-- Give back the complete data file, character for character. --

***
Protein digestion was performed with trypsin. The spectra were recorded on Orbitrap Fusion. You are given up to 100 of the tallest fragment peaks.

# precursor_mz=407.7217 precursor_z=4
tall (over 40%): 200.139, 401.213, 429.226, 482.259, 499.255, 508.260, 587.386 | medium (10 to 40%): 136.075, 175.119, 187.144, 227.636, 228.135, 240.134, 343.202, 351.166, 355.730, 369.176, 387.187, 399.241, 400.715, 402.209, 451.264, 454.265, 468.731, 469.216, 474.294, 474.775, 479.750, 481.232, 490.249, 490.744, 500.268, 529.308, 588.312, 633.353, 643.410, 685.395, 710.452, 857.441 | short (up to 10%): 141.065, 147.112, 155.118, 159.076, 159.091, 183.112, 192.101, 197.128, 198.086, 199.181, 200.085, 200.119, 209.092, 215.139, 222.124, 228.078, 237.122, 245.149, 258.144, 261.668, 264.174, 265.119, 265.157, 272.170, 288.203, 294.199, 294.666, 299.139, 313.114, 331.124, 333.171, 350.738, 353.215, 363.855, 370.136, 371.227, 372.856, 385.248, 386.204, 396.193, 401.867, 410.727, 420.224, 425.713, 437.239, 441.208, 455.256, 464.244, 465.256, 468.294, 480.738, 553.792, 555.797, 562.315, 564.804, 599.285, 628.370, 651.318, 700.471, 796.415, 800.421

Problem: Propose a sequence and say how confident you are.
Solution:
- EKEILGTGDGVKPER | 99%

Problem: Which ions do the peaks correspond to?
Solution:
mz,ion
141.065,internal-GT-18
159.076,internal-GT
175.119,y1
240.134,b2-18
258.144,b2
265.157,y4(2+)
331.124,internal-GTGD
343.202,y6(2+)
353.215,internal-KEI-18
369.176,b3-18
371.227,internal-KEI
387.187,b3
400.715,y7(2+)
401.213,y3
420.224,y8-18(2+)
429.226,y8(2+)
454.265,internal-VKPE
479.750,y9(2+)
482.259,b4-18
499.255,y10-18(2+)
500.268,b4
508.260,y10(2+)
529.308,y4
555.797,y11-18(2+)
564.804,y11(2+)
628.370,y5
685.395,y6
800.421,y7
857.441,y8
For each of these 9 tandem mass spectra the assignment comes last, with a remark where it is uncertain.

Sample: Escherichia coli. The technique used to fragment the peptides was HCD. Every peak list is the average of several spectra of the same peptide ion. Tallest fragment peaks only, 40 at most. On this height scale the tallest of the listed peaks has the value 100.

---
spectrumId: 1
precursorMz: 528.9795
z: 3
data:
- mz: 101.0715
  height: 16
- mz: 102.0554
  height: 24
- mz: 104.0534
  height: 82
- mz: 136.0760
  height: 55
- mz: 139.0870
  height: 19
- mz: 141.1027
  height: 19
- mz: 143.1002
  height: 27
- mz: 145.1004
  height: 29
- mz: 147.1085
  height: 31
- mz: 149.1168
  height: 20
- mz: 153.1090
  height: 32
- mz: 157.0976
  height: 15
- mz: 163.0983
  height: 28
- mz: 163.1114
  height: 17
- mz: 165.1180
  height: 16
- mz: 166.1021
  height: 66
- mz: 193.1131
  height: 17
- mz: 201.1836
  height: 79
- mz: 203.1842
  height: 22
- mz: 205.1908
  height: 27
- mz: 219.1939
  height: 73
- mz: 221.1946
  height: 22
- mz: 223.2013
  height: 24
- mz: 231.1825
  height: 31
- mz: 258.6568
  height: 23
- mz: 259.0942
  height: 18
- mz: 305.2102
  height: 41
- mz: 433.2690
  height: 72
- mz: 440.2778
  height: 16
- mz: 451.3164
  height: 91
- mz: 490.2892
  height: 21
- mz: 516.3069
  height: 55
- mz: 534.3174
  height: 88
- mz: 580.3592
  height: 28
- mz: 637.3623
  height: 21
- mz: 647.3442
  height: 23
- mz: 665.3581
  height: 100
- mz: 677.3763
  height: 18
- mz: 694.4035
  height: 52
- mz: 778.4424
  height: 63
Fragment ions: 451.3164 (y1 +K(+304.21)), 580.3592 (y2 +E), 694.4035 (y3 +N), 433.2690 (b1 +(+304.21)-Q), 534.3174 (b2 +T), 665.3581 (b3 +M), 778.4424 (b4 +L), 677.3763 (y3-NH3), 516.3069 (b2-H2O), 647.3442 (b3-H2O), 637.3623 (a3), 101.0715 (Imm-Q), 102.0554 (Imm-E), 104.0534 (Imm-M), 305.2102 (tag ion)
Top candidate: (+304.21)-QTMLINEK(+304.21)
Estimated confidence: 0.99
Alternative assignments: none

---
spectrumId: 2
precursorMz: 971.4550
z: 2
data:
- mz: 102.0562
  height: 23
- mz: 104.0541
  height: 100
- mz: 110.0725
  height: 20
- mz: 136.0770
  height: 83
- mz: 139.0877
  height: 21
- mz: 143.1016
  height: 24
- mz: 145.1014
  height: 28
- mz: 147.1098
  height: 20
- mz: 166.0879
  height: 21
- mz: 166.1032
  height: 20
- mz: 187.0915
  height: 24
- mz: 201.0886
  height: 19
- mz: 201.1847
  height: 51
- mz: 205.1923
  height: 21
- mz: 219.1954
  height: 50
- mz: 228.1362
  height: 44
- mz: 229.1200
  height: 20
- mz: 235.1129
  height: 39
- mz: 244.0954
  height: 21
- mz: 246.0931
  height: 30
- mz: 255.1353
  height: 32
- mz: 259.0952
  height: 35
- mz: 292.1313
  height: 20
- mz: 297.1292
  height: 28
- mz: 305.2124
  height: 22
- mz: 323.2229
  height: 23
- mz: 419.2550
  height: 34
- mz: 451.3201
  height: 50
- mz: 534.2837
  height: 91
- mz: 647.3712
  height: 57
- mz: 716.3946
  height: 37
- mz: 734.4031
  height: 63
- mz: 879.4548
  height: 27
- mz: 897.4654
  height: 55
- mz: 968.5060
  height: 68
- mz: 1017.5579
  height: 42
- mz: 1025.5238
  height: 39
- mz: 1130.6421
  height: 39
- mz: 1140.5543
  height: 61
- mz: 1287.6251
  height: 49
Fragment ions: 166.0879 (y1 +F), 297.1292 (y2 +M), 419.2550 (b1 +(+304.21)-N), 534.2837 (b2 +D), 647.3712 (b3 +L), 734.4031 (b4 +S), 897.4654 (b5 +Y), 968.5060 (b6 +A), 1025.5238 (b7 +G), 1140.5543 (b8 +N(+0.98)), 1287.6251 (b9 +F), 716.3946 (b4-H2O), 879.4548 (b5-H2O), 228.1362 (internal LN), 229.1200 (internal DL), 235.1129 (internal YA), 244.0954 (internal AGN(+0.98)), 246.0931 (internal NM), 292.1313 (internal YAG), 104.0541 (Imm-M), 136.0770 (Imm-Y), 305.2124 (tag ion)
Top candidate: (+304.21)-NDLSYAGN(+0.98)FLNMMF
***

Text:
Protein digestion was performed with trypsin. The spectra were recorded on Orbitrap Fusion. You are given up to 100 of the tallest fragment peaks.

# precursor_mz=407.7217 precursor_z=4
tall (over 40%): 200.139, 401.213, 429.226, 482.259, 499.255, 508.260, 587.386 | medium (10 to 40%): 136.075, 175.119, 187.144, 227.636, 228.135, 240.134, 343.202, 351.166, 355.730, 369.176, 387.187, 399.241, 400.715, 402.209, 451.264, 454.265, 468.731, 469.216, 474.294, 474.775, 479.750, 481.232, 490.249, 490.744, 500.268, 529.308, 588.312, 633.353, 643.410, 685.395, 710.452, 857.441 | short (up to 10%): 141.065, 147.112, 155.118, 159.076, 159.091, 183.112, 192.101, 197.128, 198.086, 199.181, 200.085, 200.119, 209.092, 215.139, 222.124, 228.078, 237.122, 245.149, 258.144, 261.668, 264.174, 265.119, 265.157, 272.170, 288.203, 294.199, 294.666, 299.139, 313.114, 331.124, 333.171, 350.738, 353.215, 363.855, 370.136, 371.227, 372.856, 385.248, 386.204, 396.193, 401.867, 410.727, 420.224, 425.713, 437.239, 441.208, 455.256, 464.244, 465.256, 468.294, 480.738, 553.792, 555.797, 562.315, 564.804, 599.285, 628.370, 651.318, 700.471, 796.415, 800.421

Problem: Propose a sequence and say how confident you are.
Solution:
- EKEILGTGDGVKPER | 99%

Problem: Which ions do the peaks correspond to?
Solution:
mz,ion
141.065,internal-GT-18
159.076,internal-GT
175.119,y1
240.134,b2-18
258.144,b2
265.157,y4(2+)
331.124,internal-GTGD
343.202,y6(2+)
353.215,internal-KEI-18
369.176,b3-18
371.227,internal-KEI
387.187,b3
400.715,y7(2+)
401.213,y3
420.224,y8-18(2+)
429.226,y8(2+)
454.265,internal-VKPE
479.750,y9(2+)
482.259,b4-18
499.255,y10-18(2+)
500.268,b4
508.260,y10(2+)
529.308,y4
555.797,y11-18(2+)
564.804,y11(2+)
628.370,y5
685.395,y6
800.421,y7
857.441,y8
For each of these 9 tandem mass spectra the assignment comes last, with a remark where it is uncertain.

Sample: Escherichia coli. The technique used to fragment the peptides was HCD. Every peak list is the average of several spectra of the same peptide ion. Tallest fragment peaks only, 40 at most. On this height scale the tallest of the listed peaks has the value 100.

---
spectrumId: 1
precursorMz: 528.9795
z: 3
data:
- mz: 101.0715
  height: 16
- mz: 102.0554
  height: 24
- mz: 104.0534
  height: 82
- mz: 136.0760
  height: 55
- mz: 139.0870
  height: 19
- mz: 141.1027
  height: 19
- mz: 143.1002
  height: 27
- mz: 145.1004
  height: 29
- mz: 147.1085
  height: 31
- mz: 149.1168
  height: 20
- mz: 153.1090
  height: 32
- mz: 157.0976
  height: 15
- mz: 163.0983
  height: 28
- mz: 163.1114
  height: 17
- mz: 165.1180
  height: 16
- mz: 166.1021
  height: 66
- mz: 193.1131
  height: 17
- mz: 201.1836
  height: 79
- mz: 203.1842
  height: 22
- mz: 205.1908
  height: 27
- mz: 219.1939
  height: 73
- mz: 221.1946
  height: 22
- mz: 223.2013
  height: 24
- mz: 231.1825
  height: 31
- mz: 258.6568
  height: 23
- mz: 259.0942
  height: 18
- mz: 305.2102
  height: 41
- mz: 433.2690
  height: 72
- mz: 440.2778
  height: 16
- mz: 451.3164
  height: 91
- mz: 490.2892
  height: 21
- mz: 516.3069
  height: 55
- mz: 534.3174
  height: 88
- mz: 580.3592
  height: 28
- mz: 637.3623
  height: 21
- mz: 647.3442
  height: 23
- mz: 665.3581
  height: 100
- mz: 677.3763
  height: 18
- mz: 694.4035
  height: 52
- mz: 778.4424
  height: 63
Fragment ions: 451.3164 (y1 +K(+304.21)), 580.3592 (y2 +E), 694.4035 (y3 +N), 433.2690 (b1 +(+304.21)-Q), 534.3174 (b2 +T), 665.3581 (b3 +M), 778.4424 (b4 +L), 677.3763 (y3-NH3), 516.3069 (b2-H2O), 647.3442 (b3-H2O), 637.3623 (a3), 101.0715 (Imm-Q), 102.0554 (Imm-E), 104.0534 (Imm-M), 305.2102 (tag ion)
Top candidate: (+304.21)-QTMLINEK(+304.21)
Estimated confidence: 0.99
Alternative assignments: none

---
spectrumId: 2
precursorMz: 971.4550
z: 2
data:
- mz: 102.0562
  height: 23
- mz: 104.0541
  height: 100
- mz: 110.0725
  height: 20
- mz: 136.0770
  height: 83
- mz: 139.0877
  height: 21
- mz: 143.1016
  height: 24
- mz: 145.1014
  height: 28
- mz: 147.1098
  height: 20
- mz: 166.0879
  height: 21
- mz: 166.1032
  height: 20
- mz: 187.0915
  height: 24
- mz: 201.0886
  height: 19
- mz: 201.1847
  height: 51
- mz: 205.1923
  height: 21
- mz: 219.1954
  height: 50
- mz: 228.1362
  height: 44
- mz: 229.1200
  height: 20
- mz: 235.1129
  height: 39
- mz: 244.0954
  height: 21
- mz: 246.0931
  height: 30
- mz: 255.1353
  height: 32
- mz: 259.0952
  height: 35
- mz: 292.1313
  height: 20
- mz: 297.1292
  height: 28
- mz: 305.2124
  height: 22
- mz: 323.2229
  height: 23
- mz: 419.2550
  height: 34
- mz: 451.3201
  height: 50
- mz: 534.2837
  height: 91
- mz: 647.3712
  height: 57
- mz: 716.3946
  height: 37
- mz: 734.4031
  height: 63
- mz: 879.4548
  height: 27
- mz: 897.4654
  height: 55
- mz: 968.5060
  height: 68
- mz: 1017.5579
  height: 42
- mz: 1025.5238
  height: 39
- mz: 1130.6421
  height: 39
- mz: 1140.5543
  height: 61
- mz: 1287.6251
  height: 49
Fragment ions: 166.0879 (y1 +F), 297.1292 (y2 +M), 419.2550 (b1 +(+304.21)-N), 534.2837 (b2 +D), 647.3712 (b3 +L), 734.4031 (b4 +S), 897.4654 (b5 +Y), 968.5060 (b6 +A), 1025.5238 (b7 +G), 1140.5543 (b8 +N(+0.98)), 1287.6251 (b9 +F), 716.3946 (b4-H2O), 879.4548 (b5-H2O), 228.1362 (internal LN), 229.1200 (internal DL), 235.1129 (internal YA), 244.0954 (internal AGN(+0.98)), 246.0931 (internal NM), 292.1313 (internal YAG), 104.0541 (Imm-M), 136.0770 (Imm-Y), 305.2124 (tag ion)
Top candidate: (+304.21)-NDLSYAGN(+0.98)FLNMMF